King Cholera Visits Milwaukee
In the mid-nineteenth century, there were few things more dangerous to a burgeoning city than infectious disease. Besides the obvious and deadly implications of a localized outbreak in the US (plenty of dead people), epidemics and pandemics could threaten the economic and political stability of a city. Even a rumor of sickness in a city – particularly one in the rapidly-expanding American Midwest (known then simply as ‘the West’ – could keep both capitalists and laborers away and stifle growth and development. A city’s capitalists – as well as politicians, newspapers, and boosters – thus had a clear interest in stopping not only the spread of disease, but news of the illness. Milwaukee was not spared from this scourge, suffering through a series of cholera outbreaks between 1849 and 1854. The full scope of these outbreaks remains a mystery to this day.
“King Cholera,” as it was known, was one of the most feared sicknesses of the era. Spread by filthy drinking water or food, it attacked the small intestine and caused severe dehydration. Infected persons would produce up to five gallons of thin, white diarrhea per day. It caused sunken eyes and the loss of fluids often left the skin with a bluish-gray tint. The sickness could linger or kill a seemingly healthy person within hours. In 1849, a major North American cholera outbreak killed thousands in the US – 4,500 in St. Louis, 3,000 in New Orleans, and untold thousands in New York City. Even former president James K. Polk was killed by the disease.
All through 1849, dark rumors of the disease reached Milwaukee from far-off places. With so many people moving in and out of the city every day – so often in large numbers and crammed into wooden ships – most in Milwaukee were merely waiting for the disease to strike. City officials prepared as best they could. Human and animal waste were ordered removed from the streets, a full one thousand wagons’ worth by the end of the March, but perhaps four times that much still laid in plain sight. The newspapers were filled with ads for potions and remedies claiming to prevent or cure the disease. Many were little more than ordinary liquor.
Many locals suspected that cholera would be introduced by someone from Chicago, where the sickness had already taken hold. The many Chicagoans visiting Milwaukee to escape the pestilence of their hometown were viewed with suspicion. When a steward on a steamer bound to Milwaukee from Chicago dropped dead, rumors ran that he was the area’s first victim. It turned out he had overdosed on concoctions said to prevent the disease.
Even more suspicion was cast at the downtown river docks – primarily the Erie, Huron, and Detroit street docks where the immigrant ships unloaded. It was there that first cholera cases were finally discovered in early July. After five or six deaths among the new arrivals, the city built bathhouses near the docks. All ships arriving in the city were ordered to remained moored until inspected by a health department official and all arrivals were required to bathe before entering the city. Other areas in which cholera was known to thrive were also targeted.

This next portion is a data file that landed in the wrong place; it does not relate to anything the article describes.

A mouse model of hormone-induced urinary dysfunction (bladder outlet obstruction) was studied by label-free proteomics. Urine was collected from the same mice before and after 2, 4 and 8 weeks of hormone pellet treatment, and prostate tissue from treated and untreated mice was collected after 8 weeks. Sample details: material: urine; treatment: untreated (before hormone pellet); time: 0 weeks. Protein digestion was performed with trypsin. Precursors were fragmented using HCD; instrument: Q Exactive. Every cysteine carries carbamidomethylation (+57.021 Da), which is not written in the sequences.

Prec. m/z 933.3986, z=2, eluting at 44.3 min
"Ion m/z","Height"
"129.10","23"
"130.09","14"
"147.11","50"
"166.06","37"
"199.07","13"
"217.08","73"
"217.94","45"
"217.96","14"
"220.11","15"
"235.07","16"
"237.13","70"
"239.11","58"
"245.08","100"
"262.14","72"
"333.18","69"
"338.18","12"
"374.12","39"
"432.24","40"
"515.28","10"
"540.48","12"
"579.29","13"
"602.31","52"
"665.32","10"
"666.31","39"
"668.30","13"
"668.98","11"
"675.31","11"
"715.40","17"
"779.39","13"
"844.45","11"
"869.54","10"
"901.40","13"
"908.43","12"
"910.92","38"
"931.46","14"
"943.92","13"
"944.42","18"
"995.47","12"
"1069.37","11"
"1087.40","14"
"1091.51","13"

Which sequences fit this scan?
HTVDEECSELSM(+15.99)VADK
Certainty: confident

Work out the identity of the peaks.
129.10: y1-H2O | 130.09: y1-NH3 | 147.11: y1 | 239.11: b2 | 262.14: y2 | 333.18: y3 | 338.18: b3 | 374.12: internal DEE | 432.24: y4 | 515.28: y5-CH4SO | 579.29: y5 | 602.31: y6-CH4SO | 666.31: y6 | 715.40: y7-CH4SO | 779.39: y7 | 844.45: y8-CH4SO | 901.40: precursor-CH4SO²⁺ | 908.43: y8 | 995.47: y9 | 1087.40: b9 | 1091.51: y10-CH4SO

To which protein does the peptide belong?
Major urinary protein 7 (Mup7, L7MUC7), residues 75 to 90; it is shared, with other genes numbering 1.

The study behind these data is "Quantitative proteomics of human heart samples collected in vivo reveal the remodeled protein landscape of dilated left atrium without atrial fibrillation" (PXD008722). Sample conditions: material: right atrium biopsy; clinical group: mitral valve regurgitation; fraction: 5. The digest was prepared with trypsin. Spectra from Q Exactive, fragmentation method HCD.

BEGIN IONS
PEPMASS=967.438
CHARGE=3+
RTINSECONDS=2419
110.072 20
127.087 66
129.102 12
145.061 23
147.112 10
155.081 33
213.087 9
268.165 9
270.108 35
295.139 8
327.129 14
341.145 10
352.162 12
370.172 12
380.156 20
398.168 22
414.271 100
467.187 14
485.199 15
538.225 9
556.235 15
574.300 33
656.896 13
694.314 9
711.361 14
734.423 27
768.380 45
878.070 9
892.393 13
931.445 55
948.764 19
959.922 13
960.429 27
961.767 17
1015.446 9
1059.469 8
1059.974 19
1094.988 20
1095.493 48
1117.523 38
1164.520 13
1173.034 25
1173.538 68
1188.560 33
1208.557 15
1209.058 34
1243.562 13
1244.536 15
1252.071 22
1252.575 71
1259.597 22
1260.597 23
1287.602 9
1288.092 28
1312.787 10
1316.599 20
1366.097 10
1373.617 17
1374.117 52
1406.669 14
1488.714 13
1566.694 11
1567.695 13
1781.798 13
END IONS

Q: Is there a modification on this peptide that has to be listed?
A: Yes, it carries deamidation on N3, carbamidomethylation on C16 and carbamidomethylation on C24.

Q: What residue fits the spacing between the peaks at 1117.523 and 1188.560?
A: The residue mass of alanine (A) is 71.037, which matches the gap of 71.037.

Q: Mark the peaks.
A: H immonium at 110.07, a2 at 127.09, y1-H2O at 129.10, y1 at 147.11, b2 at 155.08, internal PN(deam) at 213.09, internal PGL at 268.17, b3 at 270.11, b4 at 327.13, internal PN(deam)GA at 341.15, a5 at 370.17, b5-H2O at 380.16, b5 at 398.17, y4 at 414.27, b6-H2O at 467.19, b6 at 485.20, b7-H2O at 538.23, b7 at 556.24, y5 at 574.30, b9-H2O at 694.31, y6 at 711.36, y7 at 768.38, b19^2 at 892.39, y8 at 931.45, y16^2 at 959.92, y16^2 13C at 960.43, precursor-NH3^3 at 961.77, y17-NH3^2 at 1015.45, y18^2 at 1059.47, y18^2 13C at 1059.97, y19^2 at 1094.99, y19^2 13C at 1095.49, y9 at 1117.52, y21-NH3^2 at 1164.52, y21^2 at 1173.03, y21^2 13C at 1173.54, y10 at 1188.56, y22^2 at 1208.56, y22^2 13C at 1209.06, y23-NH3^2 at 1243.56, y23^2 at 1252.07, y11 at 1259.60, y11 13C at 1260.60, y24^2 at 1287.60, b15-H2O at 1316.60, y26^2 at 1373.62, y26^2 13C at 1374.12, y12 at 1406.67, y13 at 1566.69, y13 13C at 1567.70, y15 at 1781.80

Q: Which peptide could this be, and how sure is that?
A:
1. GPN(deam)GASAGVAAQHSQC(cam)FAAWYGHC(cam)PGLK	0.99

Despite these efforts, Milwaukee’s cholera epidemic hit just weeks later, breaking out in nearly all corners of the city at once. At the height of the panic, six to seven deaths were reported per day. Carts of the dead, stacked five high, became a regular sight in the city streets as they were pulled to local Potter’s fields for burial. By the end of August, the city reported that 100 people had been taken by the disease, although the real number was undoubtedly higher. Many deaths, perhaps a hundred or more, went unreported and many poor families buried their dead in unmarked graves. In same cases, foul smells led neighbors to discover dead bodies or even entire families in nearby homes. Fear over the disease spread far more quickly. One heartbreaking cases involved a 10-year-old boy dropped at a downtown dock afflicted with the sickness. Unable to enter the city, he remained at the dock with his friends until night, when he succumb. The boys buried their playmate in the muddy earth along the riverside.
By the end of August, just as suddenly as it appeared, the epidemic disappeared. Cholera returned to Milwaukee in 1850, however, with a forced likely even greater than the previous year’s outbreak. Information on the 1850 edition of the pestilence, however, is scarce. True facts and figures were suppressed in an effort to present Milwaukee as a safe and clean place to build a home, start a business, or lay down roots. Milwaukee officials accused Chicago newspapers of grossly misrepresenting conditions to the north in an effort to make their city appear more hospitable. Chicagoans accused Milwaukee papers of the same thing.
Cholera returned to Milwaukee once more in 1854, but not nearly at the levels of the first two outbreaks. The toll the disease took on the city is still unknown, but over one hundred years after its first appearance, a bit more light was shed on the subject in an unexpected way. In April 1951, a crew working to excavate land at the Maryland Avenue School made a gruesome discovery. They uncovered dozens of human bones, some buried as shallow at 18 inches below ground. A little archival digging revealed that the site was once home to the city’s Almshouse, where many of the poor and infirm victims of Cholera were taken. With the city overwhelmed by the need for body disposal during the 1849-50 outbreaks, the Almshouse had resorted to using an unmarked mass grave. Investigation of common council records of the era show that the death toll from Cholera may have been as high as 700 – a number far greater than the city acknowledged publically.